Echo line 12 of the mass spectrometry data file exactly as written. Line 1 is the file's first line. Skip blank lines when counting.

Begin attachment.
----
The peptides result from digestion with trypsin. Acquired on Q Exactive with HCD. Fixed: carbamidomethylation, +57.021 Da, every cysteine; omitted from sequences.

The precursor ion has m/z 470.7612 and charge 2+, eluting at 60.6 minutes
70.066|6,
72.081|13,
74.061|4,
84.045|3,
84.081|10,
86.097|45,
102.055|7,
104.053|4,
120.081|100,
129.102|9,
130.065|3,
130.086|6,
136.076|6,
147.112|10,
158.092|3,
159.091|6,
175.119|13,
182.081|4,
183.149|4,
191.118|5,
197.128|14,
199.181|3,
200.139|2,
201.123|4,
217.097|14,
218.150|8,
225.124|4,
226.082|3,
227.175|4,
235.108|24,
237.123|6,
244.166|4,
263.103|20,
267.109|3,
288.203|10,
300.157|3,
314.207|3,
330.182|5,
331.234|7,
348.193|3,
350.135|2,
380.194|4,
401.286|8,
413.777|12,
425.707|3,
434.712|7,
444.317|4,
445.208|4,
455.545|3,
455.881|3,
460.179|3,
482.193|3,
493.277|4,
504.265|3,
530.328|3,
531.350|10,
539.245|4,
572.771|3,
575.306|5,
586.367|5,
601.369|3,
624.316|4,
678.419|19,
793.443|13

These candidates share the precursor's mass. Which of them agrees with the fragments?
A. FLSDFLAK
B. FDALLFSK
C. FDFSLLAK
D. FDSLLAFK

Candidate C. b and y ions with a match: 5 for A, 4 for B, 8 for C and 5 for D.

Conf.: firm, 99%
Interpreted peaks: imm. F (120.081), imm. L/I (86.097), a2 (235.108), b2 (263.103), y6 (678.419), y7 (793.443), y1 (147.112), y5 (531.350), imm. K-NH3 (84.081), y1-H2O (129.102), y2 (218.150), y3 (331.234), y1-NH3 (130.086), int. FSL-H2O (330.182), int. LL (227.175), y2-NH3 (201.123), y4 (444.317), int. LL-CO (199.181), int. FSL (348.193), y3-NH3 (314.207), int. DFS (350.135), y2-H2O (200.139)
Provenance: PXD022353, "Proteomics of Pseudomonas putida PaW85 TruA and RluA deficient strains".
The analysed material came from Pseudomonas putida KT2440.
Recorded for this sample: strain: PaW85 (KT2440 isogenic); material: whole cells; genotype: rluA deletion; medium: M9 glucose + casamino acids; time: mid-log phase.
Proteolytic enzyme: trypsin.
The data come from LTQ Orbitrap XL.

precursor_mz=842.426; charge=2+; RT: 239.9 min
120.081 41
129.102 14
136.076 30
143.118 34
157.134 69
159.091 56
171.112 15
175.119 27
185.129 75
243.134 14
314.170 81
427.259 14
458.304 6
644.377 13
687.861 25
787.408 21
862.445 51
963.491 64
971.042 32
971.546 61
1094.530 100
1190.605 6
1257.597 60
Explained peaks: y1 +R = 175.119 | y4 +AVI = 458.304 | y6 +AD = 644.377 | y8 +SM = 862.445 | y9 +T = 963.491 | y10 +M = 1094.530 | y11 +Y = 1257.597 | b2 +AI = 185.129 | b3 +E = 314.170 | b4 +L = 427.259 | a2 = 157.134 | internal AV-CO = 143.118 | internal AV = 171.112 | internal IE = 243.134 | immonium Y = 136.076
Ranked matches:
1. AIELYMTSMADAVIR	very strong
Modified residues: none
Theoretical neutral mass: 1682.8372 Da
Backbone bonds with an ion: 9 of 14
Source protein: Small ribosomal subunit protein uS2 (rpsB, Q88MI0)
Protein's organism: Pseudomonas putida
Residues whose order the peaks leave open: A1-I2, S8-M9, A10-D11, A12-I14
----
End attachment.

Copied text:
129.102|9,